When the Nintendo DS and even the DS Lite came out, I confirmed them as excellent systems with excellent games; however, I was not a fan. I always found the DS to be too cumbersome to play compared to my favorite game system, the Game Boy Advanced SP. The first game to turn me on to the DS was the system’s second Castlevania game. Right about that time, an assload of great DS games were on the horizon — so naturally, my brother’s DS got broken and my other brother’s Lite disappeared. Nearly a year’s worth of games I want to play later, we finally found the DS Lite. My brother immediately bought 2 new games for it – Rhapsody and Rondo of Swords.
I have loved turn-based tactics games ever since I played Fire Emblem Rekka no Ken on my old GBA SP. However, I don’t play many video games in general, so my console games tend to collect dust. I was excited to have the latest handheld tactics release from Atlus (those crazy motherfuckers putting out Castle of Shikigami 3 and Boroque.)
Rondo of Swords will immediately throw off turn-based tactics veterans with it’s totally new battle system disguised under a familiar setup. The maps, sprites, attacks, character classes, and statistics are all standard fare torn straight from the screens of Fire Emblem. However, the battle system is something new entirely. Rather than using a character’s given movement range to approach the enemy, get beside it, and proceed to whomp it with a large pointy object, in this game the characters are to move on a path through the enemy sprites, attacking whoever they pass through. So if you can move six spaces forward, and there are enemies 2 and 3 blocks away, you can rush through and attack them both.
Terrain is an essential factor as movement is everything in this game. You always have to carefully consider the enemy’s movements as what they do can be frightening. See below where I’ve attempted to simulate a situation I encountered.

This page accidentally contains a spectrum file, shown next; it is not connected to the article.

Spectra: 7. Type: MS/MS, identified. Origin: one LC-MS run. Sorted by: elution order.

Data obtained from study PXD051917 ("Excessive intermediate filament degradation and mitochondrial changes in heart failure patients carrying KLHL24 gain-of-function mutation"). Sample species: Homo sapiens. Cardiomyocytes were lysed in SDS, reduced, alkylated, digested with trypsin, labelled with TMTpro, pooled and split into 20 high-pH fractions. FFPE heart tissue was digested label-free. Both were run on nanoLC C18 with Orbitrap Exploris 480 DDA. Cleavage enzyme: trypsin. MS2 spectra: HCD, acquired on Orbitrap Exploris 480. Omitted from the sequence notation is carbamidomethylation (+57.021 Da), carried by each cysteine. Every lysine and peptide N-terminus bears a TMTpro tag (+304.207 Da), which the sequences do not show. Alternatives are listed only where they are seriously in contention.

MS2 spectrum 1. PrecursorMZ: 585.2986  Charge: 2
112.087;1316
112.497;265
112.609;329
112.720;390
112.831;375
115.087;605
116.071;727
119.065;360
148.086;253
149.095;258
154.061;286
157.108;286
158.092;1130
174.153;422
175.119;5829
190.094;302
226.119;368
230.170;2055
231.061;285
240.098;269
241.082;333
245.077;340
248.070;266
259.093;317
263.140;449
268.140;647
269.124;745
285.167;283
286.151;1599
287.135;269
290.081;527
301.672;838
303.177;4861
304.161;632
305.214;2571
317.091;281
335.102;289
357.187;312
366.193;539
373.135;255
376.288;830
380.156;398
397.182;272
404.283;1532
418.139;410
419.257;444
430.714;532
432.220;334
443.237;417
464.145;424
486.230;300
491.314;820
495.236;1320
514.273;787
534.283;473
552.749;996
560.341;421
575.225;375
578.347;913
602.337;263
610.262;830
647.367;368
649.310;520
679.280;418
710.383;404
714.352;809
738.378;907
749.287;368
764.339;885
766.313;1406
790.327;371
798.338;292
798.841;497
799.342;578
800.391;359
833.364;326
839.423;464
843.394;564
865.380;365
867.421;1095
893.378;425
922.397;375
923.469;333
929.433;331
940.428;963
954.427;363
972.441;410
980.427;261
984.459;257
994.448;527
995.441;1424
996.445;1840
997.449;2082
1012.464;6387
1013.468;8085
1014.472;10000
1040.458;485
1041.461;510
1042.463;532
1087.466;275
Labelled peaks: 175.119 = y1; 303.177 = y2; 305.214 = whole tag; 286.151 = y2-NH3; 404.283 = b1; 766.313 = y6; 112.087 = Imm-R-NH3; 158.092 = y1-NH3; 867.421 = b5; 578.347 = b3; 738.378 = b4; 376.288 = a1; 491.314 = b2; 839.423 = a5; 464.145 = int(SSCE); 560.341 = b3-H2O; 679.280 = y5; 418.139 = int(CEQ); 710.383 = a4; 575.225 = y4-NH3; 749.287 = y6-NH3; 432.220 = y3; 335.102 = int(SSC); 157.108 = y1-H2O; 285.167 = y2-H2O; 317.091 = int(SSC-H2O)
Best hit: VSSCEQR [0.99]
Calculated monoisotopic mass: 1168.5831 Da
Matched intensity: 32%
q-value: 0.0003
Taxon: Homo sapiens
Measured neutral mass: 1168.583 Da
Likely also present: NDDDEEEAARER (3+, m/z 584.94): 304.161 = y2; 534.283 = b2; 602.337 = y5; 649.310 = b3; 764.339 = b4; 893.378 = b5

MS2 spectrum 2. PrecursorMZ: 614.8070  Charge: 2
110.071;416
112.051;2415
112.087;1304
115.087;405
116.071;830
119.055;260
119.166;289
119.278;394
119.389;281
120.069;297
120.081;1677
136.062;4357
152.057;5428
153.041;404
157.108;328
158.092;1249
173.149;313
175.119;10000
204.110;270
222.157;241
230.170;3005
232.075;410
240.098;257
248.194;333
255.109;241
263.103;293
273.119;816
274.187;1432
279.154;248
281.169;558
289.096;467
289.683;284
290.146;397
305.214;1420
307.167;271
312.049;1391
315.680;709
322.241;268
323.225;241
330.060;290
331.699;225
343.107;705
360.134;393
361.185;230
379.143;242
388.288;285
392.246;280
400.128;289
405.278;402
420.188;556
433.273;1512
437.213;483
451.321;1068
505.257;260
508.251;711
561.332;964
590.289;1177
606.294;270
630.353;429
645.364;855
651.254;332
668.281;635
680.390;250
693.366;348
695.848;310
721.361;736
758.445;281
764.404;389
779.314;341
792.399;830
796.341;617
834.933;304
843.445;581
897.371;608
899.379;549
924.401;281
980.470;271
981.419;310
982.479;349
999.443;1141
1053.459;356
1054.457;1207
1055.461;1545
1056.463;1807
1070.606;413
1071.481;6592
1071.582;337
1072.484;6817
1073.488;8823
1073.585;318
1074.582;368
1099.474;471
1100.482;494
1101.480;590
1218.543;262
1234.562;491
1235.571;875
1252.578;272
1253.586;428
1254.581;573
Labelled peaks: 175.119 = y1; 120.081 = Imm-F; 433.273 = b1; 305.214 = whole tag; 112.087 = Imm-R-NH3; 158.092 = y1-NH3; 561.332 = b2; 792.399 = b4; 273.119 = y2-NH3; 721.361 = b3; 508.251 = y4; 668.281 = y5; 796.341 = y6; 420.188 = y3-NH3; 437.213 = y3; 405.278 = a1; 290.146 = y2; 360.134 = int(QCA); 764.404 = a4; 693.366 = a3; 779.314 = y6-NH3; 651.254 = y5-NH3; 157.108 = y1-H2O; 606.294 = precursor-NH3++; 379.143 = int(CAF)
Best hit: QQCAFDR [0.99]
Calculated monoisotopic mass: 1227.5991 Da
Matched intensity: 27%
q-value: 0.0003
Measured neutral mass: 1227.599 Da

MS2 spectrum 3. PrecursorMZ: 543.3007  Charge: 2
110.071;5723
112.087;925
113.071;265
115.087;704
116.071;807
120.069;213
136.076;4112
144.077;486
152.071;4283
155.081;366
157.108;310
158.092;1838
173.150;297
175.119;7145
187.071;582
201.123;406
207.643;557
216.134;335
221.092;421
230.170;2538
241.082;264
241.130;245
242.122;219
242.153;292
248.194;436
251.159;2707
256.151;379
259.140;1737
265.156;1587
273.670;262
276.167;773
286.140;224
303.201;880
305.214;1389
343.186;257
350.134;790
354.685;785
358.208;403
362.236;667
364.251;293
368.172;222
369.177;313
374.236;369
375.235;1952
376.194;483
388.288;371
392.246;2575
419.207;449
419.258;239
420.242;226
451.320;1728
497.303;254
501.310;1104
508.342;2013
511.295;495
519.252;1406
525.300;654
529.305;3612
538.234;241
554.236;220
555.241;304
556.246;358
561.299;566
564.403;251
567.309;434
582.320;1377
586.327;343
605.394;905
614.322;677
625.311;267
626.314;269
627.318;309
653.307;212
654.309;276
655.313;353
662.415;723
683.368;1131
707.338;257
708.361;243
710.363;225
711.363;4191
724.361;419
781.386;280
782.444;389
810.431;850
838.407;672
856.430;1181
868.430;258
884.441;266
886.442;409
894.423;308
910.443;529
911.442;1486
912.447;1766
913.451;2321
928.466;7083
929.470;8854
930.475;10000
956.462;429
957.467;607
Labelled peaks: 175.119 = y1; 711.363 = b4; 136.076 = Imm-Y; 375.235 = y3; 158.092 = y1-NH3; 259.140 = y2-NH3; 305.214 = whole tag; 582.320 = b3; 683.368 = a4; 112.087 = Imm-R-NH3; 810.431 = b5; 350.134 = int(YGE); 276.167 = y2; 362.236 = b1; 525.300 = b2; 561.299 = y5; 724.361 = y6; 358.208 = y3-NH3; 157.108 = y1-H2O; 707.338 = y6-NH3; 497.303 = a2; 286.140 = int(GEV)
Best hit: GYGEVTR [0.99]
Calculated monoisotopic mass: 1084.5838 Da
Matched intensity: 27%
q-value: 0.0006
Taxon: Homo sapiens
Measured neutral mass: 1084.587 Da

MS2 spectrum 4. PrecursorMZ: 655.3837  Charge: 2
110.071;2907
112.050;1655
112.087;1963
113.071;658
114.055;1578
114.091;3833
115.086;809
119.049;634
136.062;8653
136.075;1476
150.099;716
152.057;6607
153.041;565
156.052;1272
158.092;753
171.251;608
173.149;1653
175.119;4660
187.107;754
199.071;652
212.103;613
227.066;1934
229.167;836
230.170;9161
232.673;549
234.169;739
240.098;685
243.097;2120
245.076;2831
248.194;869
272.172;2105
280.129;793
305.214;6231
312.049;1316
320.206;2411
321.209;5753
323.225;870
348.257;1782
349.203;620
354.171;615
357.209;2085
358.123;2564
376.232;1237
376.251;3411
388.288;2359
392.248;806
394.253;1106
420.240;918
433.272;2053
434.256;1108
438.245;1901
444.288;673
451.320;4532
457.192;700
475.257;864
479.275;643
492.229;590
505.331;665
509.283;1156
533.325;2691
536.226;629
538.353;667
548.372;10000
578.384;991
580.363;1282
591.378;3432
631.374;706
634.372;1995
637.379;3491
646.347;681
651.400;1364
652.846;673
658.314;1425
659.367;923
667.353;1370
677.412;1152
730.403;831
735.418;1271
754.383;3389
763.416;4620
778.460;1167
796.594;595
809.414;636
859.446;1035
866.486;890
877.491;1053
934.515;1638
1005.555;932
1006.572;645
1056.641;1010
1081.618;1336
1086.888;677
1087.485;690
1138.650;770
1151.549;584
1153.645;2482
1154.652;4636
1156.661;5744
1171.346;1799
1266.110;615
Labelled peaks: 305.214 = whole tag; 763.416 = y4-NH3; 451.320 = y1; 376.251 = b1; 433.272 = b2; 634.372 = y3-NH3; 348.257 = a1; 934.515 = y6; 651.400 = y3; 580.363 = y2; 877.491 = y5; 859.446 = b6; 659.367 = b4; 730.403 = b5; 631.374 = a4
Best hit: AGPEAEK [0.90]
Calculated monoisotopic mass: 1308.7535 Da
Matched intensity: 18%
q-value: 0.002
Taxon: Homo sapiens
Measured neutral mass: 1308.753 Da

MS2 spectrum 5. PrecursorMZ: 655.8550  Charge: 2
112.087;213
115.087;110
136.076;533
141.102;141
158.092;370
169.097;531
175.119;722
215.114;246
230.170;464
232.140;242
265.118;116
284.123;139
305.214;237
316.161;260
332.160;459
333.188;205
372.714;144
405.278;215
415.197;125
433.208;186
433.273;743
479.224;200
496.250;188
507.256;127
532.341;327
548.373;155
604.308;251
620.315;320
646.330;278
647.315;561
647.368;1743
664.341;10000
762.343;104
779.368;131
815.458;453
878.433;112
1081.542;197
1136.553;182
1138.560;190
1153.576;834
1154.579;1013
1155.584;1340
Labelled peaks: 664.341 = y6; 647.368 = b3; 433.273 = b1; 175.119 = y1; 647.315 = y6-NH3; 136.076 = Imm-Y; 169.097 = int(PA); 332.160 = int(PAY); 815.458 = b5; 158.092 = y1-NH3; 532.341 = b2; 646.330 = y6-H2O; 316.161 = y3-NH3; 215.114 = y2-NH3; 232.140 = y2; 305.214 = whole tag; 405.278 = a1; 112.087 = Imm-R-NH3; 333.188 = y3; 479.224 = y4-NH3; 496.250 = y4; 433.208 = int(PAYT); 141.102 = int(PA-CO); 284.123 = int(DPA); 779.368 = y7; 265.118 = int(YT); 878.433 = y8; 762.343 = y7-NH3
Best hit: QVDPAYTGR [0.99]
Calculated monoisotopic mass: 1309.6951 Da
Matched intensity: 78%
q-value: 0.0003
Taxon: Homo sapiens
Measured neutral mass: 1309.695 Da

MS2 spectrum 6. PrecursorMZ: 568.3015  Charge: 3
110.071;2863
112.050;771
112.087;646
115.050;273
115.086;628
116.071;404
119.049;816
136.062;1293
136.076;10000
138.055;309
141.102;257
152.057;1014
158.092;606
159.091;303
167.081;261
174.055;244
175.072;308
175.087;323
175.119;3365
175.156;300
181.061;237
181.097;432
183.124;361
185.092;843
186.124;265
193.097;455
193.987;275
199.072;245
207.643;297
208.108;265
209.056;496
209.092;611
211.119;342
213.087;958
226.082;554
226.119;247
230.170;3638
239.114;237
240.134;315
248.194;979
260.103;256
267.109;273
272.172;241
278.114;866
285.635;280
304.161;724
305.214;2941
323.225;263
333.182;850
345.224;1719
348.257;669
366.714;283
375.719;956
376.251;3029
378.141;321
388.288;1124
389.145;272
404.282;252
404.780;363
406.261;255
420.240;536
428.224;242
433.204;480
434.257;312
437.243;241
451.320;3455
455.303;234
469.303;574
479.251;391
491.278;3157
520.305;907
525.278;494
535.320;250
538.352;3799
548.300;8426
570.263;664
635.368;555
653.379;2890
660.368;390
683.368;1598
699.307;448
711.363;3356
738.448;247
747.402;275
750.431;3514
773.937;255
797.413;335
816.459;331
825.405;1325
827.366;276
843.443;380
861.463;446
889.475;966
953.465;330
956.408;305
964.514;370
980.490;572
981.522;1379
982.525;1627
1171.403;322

I thought that by having the two people in the back (there was a wall behind them) the enemy couldn’t run through the pack, as he would have had no ending space and therefor couldn’t attack. But what happened was…
-killing both assailed party members.
This system has proven to be a lot of fun so far as it really lays the pressure down and helps the rounds move much quicker (not that I don’t take as long to think about the moves). It will be rare to leave someone inactive through a turn. I still need to get used to some things, like being able to safely stand in the last block of an enemy’s movement range (since they can’t pass through you, which is also the right place to be when you attack next).
Besides the steep learning curve, there seems to be some really skewed difficulty in the levels I played. The first four levels were all easy, but then stage 5 comes along and kicks my ass several times (partly because I didn’t know that characters dying in the previous match would make their stats lower in the next round.) However, the sixth stage was then extremely easy again.
Story-wise, there is nothing to be excited about. The plot and characters are flat and cliche as hell, but it doesn’t get in the way because cutscenes are short, to the point, and pretty much just serve to push things along. I’m fine with that because handheld tactics is pick-up-and-play for me (I would always skip the long-ass Fire Emblem cutscenes.)
I definitely look forward to playing more Rondo of Swords, especially since I imagine I’ll be much better at this kind of game than I once was. Currently, I am about to restart my file, since reading a guide has taught me things I didn’t know, and that I have pretty much already managed to screw myself over lol. I anticipate the furious fun of hour-long stages being repeated until I can win without loosing any characters, and the beholding of my victory, smiling broad and whispering “KEIKAKU DOORI.”